(Audio)
W – Music From The Penguin Cafe
The Quietus: Penguin Cafe Orchestra
YouTube: Music From The Penguin Cafe | Penguin Cafe Single

Exposure – Robert Fripp (1979)


Exposure is the debut solo album by guitarist and composer Robert Fripp. Unique among Fripp solo projects for its focus on the pop song format, it grew out of his previous collaborations with David Bowie, Peter Gabriel, and Daryl Hall, and the latter two singers appear on the album. Released in 1979, it peaked at No. 79 on the Billboard Album Chart. Most of the lyrics were provided by the poet and lyricist Joanna Walton. After terminating the first run of King Crimson in 1974, studying at the International Academy for Continuous Education through 1975-1976 and assisting Peter Gabriel in both studio and stage capacities, Fripp decamped in 1977 to the Hell’s Kitchen neighbourhood of New York City. New York was then a centre of punk rock and what would come to be known as new wave, and Fripp dived into the scene, playing and recording with Blondie and the Roche sisters, absorbing the sounds of the active downtown music scene. He envisioned a new approach, and incorporated elements of these NYC experiences into his current palette, including ‘Frippertronics‘, the technique he had developed with Brian Eno. At Eno’s invitation, Fripp performed on David Bowie’s ‘Heroes’ single and album in 1977. Originally, Fripp envisioned Exposure as the third part of a simultaneous trilogy also comprising Daryl Hall‘s Sacred Songs and Peter Gabriel’s second album aka Scratch, both of which Fripp contributed to and produced. …”
Wikipedia
Exposure Pages
Discogs (Video)
YouTube: Exposure 43:17

Cluster / Brian Eno – Cluster & Eno (1977)


“In Brian Eno‘s first collaboration with Cluster, the best of this album’s instrumental pieces are too emotionally rich to waste as mere background music, evoking feelings of hesitancy and regret that rescue the music from mere vapid prettiness. Three tracks in particular indicate things to come. ‘Wehrmut’ is an ethereal synth piece with the pace slowed to a tantalizing crawl. ‘Steinsame’ features a treated guitar playing a slow figure over a dark, almost funereal synth melody. ‘Schöne Hände’ uses watery synth effects to highlight a shivery rhythm pattern. Other pieces dispense with moody atmospherics altogether. Tracks like ‘Ho Renomo’ and ‘Selange’ consist mainly of pounding rhythm patterns lightly embellished by piano or synthesizer, and ‘Die Bunge’ sounds like an electronic goldfinch fluttering around a cartoon horse. While not the unqualified success of their 1978 collaboration After the Heat, Cluster & Eno remains an important album. Along with Eno‘s 1978 Music for Films, these works helped define the depth and promise of ambient music.”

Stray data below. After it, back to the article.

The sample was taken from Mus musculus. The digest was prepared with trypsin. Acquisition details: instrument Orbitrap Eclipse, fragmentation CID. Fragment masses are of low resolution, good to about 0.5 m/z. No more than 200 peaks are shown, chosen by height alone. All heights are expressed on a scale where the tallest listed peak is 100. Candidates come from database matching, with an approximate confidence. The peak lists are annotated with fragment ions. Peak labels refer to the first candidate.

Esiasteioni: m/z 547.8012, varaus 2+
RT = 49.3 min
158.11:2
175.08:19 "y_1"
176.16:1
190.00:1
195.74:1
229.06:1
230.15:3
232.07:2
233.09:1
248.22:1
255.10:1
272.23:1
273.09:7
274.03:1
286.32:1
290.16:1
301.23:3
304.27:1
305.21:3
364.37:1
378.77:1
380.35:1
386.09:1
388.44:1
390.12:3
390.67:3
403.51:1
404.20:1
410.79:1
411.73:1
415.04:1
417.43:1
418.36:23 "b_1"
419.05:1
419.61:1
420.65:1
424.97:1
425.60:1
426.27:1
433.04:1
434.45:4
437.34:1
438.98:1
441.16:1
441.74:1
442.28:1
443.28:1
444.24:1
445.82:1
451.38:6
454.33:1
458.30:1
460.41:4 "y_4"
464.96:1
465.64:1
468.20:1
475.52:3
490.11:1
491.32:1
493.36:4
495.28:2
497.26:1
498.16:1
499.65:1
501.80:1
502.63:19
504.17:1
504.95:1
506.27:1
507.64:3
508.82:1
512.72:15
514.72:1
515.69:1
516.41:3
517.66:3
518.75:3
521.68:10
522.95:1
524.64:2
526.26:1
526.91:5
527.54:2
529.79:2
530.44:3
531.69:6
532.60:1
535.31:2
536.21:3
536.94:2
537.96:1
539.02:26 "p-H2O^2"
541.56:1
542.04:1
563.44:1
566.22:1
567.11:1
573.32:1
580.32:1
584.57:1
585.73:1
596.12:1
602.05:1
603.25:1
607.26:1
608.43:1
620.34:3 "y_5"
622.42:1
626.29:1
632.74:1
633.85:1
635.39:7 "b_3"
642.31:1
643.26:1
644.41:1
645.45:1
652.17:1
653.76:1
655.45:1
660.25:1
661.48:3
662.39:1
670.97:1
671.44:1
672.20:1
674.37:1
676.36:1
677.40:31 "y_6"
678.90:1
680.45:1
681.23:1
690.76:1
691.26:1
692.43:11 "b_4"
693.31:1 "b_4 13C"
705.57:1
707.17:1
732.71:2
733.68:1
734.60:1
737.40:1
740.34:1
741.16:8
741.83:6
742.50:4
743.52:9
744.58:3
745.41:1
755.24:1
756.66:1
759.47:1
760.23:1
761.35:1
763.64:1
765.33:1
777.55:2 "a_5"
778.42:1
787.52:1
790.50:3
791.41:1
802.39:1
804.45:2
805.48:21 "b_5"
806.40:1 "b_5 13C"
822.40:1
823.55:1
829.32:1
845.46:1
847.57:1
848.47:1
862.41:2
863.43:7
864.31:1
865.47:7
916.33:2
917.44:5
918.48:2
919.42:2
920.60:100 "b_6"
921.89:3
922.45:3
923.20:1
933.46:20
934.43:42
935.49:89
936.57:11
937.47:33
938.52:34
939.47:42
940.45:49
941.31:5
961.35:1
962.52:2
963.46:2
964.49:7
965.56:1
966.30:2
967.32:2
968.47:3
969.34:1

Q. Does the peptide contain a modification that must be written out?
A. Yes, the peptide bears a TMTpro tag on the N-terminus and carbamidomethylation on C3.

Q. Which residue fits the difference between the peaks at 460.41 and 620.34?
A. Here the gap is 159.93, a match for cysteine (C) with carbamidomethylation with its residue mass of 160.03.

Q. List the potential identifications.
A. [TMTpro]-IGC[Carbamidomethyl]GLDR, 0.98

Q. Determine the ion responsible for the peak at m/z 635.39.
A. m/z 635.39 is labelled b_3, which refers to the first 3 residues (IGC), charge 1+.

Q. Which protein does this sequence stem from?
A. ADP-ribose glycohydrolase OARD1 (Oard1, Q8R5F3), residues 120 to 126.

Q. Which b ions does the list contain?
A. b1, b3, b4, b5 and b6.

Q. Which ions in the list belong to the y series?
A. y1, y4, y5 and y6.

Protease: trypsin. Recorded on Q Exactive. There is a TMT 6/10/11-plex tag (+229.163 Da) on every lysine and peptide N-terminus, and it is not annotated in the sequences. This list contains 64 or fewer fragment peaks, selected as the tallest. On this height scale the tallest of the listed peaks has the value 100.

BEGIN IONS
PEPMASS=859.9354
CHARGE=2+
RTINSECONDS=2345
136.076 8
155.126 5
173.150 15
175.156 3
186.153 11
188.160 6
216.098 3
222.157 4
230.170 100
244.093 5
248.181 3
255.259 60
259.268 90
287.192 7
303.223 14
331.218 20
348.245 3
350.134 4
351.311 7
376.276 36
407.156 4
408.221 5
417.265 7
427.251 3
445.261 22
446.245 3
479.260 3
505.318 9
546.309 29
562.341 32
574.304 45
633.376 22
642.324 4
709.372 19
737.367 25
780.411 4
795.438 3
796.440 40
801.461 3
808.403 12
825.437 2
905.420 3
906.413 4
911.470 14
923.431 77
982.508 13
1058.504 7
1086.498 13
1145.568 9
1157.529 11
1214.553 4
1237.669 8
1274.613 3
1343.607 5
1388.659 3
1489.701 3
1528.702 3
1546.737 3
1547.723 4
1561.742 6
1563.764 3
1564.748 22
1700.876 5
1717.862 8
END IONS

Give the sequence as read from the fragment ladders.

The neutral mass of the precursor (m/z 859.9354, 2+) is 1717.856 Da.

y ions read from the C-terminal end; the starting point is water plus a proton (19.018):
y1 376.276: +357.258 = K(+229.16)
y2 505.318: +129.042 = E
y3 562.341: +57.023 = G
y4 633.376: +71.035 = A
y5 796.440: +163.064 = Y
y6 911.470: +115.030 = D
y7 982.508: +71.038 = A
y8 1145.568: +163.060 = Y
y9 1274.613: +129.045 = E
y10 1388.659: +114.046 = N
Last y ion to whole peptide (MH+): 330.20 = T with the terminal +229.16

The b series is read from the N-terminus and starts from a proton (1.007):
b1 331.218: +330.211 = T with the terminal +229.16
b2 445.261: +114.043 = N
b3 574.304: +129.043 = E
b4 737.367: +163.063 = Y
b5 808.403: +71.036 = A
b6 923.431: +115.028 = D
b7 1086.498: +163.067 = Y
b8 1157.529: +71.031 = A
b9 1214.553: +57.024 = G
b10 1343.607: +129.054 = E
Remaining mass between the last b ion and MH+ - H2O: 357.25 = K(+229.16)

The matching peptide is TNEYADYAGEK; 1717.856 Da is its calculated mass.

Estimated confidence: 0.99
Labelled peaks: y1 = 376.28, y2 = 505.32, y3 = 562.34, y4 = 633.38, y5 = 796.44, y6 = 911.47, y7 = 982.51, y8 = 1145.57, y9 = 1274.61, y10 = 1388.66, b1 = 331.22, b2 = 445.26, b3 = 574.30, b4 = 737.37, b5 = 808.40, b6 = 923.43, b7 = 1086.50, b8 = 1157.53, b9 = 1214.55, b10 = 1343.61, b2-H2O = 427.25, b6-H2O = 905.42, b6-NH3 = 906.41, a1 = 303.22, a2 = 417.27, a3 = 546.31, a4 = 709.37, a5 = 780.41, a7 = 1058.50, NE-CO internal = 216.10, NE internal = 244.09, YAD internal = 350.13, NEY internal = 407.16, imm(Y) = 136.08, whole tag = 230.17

allmusic (Audio)
Pitchfork
W – Cluster & Eno
Discogs (Video)
YouTube: Cluster & Eno (Full Album) 36:52

Obscure Records


“Obscure Records was a U.K. record label which existed from 1975 to 1978. It was created and run by Brian Eno, who also produced the albums (credited as executive producer in one instance). Ten albums were issued in the series. Most have detailed liner notes on their back covers, analyzing the compositions and providing a biography of the composer, in a format typical of classical music albums, and much of the material can be regarded as 20th century classical music. The label provided a venue for experimental music, and its association with Eno gave increased public exposure to its composers and musicians. In their original editions, all albums used variations of the same cover art of a collage by John Bonis, covered up by an overprinting of black ink. The picture beneath the ink can be seen somewhat clearly under a strong light. Each volume except the seventh has one small window in the black overprint to reveal a different portion of the picture on each album. The red and white label design is a blurred photo that appears to be spires on roofs of buildings. …”
UbuWeb (Audio)
W – Obscure Records
Spotify (Audio)


Brian Eno